I have a confession to make: I’m stupid for this lady. I can’t call it an obsession, because truth be told, I don’t know that much about her. I can say that I have a two and a half hour .mp3 of her best hits that I listen to all the way through any time it comes up on the old iPod shuffle. Also, as I type this I’m about to pay $20 shipping to have three 12” singles shipped to me from Japan, so I suppose we can call it a casual dedication.
I’m not sure what it is about her that I like so much. It could be that “Private Surfer” was the first non-anime, Japanese song I became infatuated with in high school (more on that later), but as someone attracted to the unconventional, UA represents an alternative to the ultra-produced, idol pop that Japan does so well. Whereas some Jpop singers get plucked from middle school, thrown into a music biz finishing school, and eventually presented to 13-19 year olds as the HOT NEW THING, UA feels more organic than that. Her albums resonate more than typical pop albums cooked up in a studio by super-producers executing on an idea that was conceived in a record label marketing meeting. Despite her strangeness, she seems more “real” than any of the polished-to-flawlessness singer/model/actress that get radio play year after year.
I mean, if we’re being real, UA doesn’t fit the idol role because she looks kinda funny. Also because she sounds kinda funny, especially in English. Her voice lacks many of the traditional characteristics associated with Jpop; specifically, her wider range and deeper voice. There are times – lots of times – where she sounds like there’s a cotton ball in her mouth that she’s trying to sing over. No matter what way you spin it, her voice is unorthodox. Watch any five of her music videos and you’ll see that her visual aesthetic is also anything but mainstream, however it’s precisely because of all these things she’s not that she’s everything she is [(c) Kanye West]. Each album cover is a celebration of her strangeness , depicting her in a series of bizarre portraits from posing in fur to having a fruit head.
My first contact with UA happened years ago. My new pal Amuro Akatsuka had picked up on my then-obsession (now-tempered curiosity) with Japanese culture and helped me out of a period in my life where Japan = JRPGs, anime bootlegged from Blockbuster/aired on Cartoon Network, and the theme songs of said anime memorized through sheer repetition; a dark time to be sure, dear reader. Amuro could have left me to flounder in this sordid life, but instead he let me borrow some CDs, if only to demonstrate that Japanese music was more than zankoku na tenshi no youni, shounen wo shinwa ni nare. UA’s turbo was one of those CDs, and when I listened to the opening track “Private Surfer” it was clear that I was not only missing out on great Japanese music, but a great singer. It would be years of searching before I rediscovered UA, and when I did it was in the form on her compilation double album Illuminate: The Very Best Songs. (pictured above)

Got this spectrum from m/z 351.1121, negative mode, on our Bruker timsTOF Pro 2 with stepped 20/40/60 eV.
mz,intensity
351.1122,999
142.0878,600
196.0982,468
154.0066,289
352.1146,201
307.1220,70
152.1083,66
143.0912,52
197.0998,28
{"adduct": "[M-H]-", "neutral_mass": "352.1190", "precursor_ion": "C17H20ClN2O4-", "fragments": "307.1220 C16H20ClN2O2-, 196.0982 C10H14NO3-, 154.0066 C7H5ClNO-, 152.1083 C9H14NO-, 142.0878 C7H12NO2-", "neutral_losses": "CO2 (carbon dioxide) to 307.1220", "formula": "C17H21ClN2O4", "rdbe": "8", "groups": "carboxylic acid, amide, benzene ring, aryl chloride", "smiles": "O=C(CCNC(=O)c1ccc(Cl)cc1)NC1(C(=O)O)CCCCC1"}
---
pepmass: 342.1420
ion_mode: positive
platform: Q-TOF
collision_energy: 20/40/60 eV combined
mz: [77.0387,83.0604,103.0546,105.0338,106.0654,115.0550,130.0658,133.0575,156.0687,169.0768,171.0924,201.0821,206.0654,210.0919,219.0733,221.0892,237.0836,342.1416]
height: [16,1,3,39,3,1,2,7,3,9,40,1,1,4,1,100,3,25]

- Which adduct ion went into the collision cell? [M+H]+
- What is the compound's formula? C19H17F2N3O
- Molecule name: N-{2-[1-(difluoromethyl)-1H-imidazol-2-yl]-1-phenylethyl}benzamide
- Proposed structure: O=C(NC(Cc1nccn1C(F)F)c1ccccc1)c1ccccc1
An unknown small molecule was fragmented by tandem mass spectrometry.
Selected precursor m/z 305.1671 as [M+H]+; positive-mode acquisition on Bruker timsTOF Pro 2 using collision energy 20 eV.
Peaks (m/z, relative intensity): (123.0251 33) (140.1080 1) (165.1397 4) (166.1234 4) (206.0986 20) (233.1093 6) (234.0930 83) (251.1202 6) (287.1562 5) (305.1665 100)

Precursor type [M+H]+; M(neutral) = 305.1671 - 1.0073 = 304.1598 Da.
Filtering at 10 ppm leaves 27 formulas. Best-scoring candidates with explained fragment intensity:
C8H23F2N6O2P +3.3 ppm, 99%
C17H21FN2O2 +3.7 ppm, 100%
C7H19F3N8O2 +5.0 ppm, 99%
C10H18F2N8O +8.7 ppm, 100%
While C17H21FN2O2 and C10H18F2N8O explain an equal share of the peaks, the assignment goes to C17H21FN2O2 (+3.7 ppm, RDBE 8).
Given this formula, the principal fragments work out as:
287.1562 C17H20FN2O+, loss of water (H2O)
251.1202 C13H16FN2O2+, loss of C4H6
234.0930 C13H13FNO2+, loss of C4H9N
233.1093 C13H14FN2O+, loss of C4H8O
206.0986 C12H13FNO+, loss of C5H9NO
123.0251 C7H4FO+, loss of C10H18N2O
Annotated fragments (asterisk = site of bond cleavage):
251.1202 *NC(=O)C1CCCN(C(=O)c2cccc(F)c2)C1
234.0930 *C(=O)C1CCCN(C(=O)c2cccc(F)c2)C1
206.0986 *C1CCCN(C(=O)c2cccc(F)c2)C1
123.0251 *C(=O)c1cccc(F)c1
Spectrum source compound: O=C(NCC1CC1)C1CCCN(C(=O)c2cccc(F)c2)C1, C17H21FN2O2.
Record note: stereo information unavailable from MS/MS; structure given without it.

Whenever I end up listening to Illuminate, I’m reminded that EVERY SINGLE SONG IS GOOD, and while picking a favorite is like trying to choose between gold and more gold, one song has always stuck out.
閃光 (“Senkou” which translates as “flash” or “glint”) was released as a single in 2002 and closes the first disc of the Illuminate compilation. This version, which was arranged by Rei Harakami, is an electronica take of a song that was later featured – plus weird jungle rhythms – on 2005’s 泥棒 (Dorobo). Long story short, I really, really, really love this song. From the quiet beginning, through the gradual buildup, into the triumphant climax, and the almost-acapella finale, UA exercises her voice in a way most J-pop singers do not; easily navigating her impressive register from deep breathiness to lilting aria, a talent likely imported from her roots as a jazz singer. By the time we get to the end, UA is belting out the lyrics with an intensity and conviction that sets her apart from her Jpop contemporaries. All this loftiness is, of course, just my opinion; my girlfriend thinks UA sounds like she’s constipated, and I can what she means.
But being as UA was my first step on the path of Japanese music not associated with anime or videogames – a path that eventually led to my current interest in J-music and this blog – I do hold a special (read: biased?) place in my heart for her.
BONUS ROUND: The video for “Senkou” was available in the limited edition of the CD single, and through the magic of Youtube is now available to the UNWASHED MASSES:
I hesitate to call it a good video, though it is strange and intriguing in the same way that UA is strange and intriguing, so I suppose it is consistent with her image; notice how the final shot is reminiscent of the album covers pictured above. I will leave you to decipher what is actually going on with the praying mantis and doll-puppet, and even if you’re not feeling the visuals stick with the song, because dang me to heck if the last 30 seconds of the song don’t get me every time.